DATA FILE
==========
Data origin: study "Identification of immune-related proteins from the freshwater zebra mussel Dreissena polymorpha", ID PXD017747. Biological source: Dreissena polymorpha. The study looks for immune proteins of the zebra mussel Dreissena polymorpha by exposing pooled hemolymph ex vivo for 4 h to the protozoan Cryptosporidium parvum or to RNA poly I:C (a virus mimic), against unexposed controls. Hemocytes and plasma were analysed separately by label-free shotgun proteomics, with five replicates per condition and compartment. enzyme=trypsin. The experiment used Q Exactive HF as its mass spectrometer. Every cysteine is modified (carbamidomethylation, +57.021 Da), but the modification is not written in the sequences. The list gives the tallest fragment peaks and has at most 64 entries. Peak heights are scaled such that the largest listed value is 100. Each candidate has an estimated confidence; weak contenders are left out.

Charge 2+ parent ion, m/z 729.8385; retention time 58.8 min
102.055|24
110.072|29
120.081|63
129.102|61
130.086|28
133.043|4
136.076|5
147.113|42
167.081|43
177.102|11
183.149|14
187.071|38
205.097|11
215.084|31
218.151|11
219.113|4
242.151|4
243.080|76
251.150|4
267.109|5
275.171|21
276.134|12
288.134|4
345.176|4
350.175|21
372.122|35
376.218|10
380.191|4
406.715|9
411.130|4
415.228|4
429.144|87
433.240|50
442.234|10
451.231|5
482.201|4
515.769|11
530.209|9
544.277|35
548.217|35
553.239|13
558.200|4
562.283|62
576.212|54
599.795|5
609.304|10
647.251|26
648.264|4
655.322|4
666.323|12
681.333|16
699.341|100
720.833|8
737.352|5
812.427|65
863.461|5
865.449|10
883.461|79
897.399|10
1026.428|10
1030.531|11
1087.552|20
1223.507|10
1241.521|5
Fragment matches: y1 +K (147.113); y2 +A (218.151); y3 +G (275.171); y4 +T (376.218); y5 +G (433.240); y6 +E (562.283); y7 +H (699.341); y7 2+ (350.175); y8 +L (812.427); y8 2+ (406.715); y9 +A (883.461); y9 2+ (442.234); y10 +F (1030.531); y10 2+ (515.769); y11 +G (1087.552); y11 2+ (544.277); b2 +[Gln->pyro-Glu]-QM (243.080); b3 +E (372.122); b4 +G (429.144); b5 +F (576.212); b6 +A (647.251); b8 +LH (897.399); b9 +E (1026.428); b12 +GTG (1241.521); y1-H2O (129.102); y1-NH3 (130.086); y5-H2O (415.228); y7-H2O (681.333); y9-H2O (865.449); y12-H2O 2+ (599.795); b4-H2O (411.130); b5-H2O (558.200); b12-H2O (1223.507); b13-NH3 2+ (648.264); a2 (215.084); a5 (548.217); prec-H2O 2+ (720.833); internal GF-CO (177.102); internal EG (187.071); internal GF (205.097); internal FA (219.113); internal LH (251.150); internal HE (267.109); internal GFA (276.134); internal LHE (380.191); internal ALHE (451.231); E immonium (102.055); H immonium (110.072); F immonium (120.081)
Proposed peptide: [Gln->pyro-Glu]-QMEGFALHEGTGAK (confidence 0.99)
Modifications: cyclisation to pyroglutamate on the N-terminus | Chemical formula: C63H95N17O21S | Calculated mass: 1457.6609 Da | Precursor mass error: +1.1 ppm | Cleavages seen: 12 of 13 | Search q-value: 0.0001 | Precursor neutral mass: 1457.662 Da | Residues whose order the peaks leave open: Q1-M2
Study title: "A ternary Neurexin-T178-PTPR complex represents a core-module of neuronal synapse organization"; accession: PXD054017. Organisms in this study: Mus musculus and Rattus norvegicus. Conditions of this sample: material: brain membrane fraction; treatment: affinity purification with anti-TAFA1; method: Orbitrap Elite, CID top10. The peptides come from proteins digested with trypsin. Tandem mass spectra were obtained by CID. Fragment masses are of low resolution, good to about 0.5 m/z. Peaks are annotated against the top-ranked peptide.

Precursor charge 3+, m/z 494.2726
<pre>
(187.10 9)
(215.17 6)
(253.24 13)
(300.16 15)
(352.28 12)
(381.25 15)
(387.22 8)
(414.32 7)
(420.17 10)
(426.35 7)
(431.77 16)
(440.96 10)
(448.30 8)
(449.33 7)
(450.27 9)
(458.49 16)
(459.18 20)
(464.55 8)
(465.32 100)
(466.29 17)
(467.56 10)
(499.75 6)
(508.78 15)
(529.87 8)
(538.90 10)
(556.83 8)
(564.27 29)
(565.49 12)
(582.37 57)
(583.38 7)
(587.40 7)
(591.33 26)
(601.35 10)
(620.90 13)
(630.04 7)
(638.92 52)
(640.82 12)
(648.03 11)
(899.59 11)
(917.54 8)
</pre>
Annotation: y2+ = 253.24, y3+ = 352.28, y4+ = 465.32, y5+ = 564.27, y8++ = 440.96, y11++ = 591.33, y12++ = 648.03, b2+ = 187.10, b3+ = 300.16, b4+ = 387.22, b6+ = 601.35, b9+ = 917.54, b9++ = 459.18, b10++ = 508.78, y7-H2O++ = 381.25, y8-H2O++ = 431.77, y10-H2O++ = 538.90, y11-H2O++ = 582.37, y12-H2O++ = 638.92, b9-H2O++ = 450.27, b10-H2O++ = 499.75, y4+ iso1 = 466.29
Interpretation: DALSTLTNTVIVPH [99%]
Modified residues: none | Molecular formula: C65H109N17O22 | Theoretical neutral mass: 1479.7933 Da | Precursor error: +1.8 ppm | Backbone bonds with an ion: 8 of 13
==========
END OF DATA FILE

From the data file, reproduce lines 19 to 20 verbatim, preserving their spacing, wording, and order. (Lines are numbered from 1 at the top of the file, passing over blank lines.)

242.151|4
243.080|76